Law Board Testimony

Here is what I said to the Riley County Law Board (the group that oversees the Riley County Police Department) as a part of the testimony by the Coalition for Equal Justice on Monday, October 16:

On behalf of the Coalition for Equal Justice, I want to thank the Law Board for your patience and willingness to hear what we have to say.

I want to be clear that we do not view Riley County as a Ferguson, Missouri, where police deliberately misused power and the racial imbalance was blatant. What we recognize, though, is that there are patterns deeply woven into American society that increase the probability of arrest and prosecution for people who are black, over that for people who are white. Whatever the source of these patterns, they are wrong and we have a social and moral obligation to raise questions and work to end the biases sown into the fabric of our culture. Racial bias is not entirely the fault of police, but police practices, policies and procedures can either reinforce the pervasive problem or help to remove it.

We don’t believe that racial bias in Riley County is any worse than in the rest of the country; but we cannot assume that it is any better. In fact, the evidence is clear that racial bias in certain drug-related arrests in Riley County is comparable to other states and regions of the country, and cities in Kansas. The problem in America is that if you are black, you are more likely to be arrested. The result is a cycle of unfair assumptions about who is guilty of crimes.

We cannot be satisfied with the national norm in biased policing. Justice, not widespread practice, should be the goal. And what we want is for Riley County to be less discriminatory, less biased and more equal than elsewhere in the country.

We appreciate the acknowledgement by the RCPD that racial bias needs to be addressed. The training on implicit bias that all police receive is a good start. I had the opportunity to attend the training last winter and felt it was helpful. Police officers are trained to treat all people respectfully and to be even-handed in their responses, essentially to follow policy. However, the focus in the training is as much on the implicit bias officers may find against police as it is on examining their own internal – perhaps unrecognized, implicit biases. More is needed to help police officers understand that bias happens here, that there is evidence for that, and to help them address their own, often unconscious, biases to compensate for them. There also need to be procedural measure to help prevent biases from affecting policing. The role of power dynamics in policing situations also needs to be more clearly acknowledged and implicit bias may play out with that. Most people are hesitant in any situation to challenge police judgment, or even to report anything they think may have been unfair.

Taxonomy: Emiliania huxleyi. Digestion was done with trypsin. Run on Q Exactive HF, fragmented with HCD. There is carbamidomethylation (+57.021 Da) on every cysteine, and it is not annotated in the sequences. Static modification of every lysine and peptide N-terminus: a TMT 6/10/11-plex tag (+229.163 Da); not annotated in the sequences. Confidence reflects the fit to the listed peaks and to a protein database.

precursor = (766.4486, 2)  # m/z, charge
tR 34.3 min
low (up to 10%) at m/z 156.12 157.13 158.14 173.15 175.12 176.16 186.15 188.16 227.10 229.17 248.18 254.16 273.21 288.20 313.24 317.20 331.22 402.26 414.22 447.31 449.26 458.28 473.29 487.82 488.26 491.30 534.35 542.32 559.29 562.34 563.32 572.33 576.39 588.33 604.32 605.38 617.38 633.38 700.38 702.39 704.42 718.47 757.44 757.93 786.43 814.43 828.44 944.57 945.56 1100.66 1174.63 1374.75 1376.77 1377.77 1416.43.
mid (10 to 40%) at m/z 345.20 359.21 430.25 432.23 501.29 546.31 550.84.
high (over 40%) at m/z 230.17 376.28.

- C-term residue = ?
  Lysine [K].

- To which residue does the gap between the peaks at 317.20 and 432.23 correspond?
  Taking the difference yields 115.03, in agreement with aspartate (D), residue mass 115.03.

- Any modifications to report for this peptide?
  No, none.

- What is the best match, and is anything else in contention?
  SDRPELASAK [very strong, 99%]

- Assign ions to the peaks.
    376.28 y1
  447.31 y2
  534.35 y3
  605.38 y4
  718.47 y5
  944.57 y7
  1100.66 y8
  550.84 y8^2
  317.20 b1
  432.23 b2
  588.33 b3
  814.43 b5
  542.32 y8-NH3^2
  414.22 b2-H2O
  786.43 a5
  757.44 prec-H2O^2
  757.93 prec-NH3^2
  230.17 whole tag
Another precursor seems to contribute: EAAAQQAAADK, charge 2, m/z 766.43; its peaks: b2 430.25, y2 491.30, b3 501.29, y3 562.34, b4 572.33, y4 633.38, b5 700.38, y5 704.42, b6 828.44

Let me say a word about our requested remedy. We believe that pretextual traffic and pedestrian stops need to end. These stops for minor traffic violations as pretext when for searching for some other violation, usually drug related, were ruled legal by the 1996 Whren decision by the Supreme Court. Anyone can be stopped in such stops, but they open up the possibility of bias far more than more traditional enforcement does. Research has shown that pretextual stops create greater racial discrepancies in arrests for illegal drug possession. What’s more pretextual stops create distrust of the police, a breeding ground for cynicism and reluctance to cooperate. Those are powerful arguments for eliminating such stops.

There are many other steps that can be taken, including increased training and data-collection, but the single most powerful way to decrease racial bias is through an end to pretextual stops.

That’s why we’re here, to request that change – an end to pretextual traffic and pedestrian stops, as a sign of continued commitment to unbiased law enforcement.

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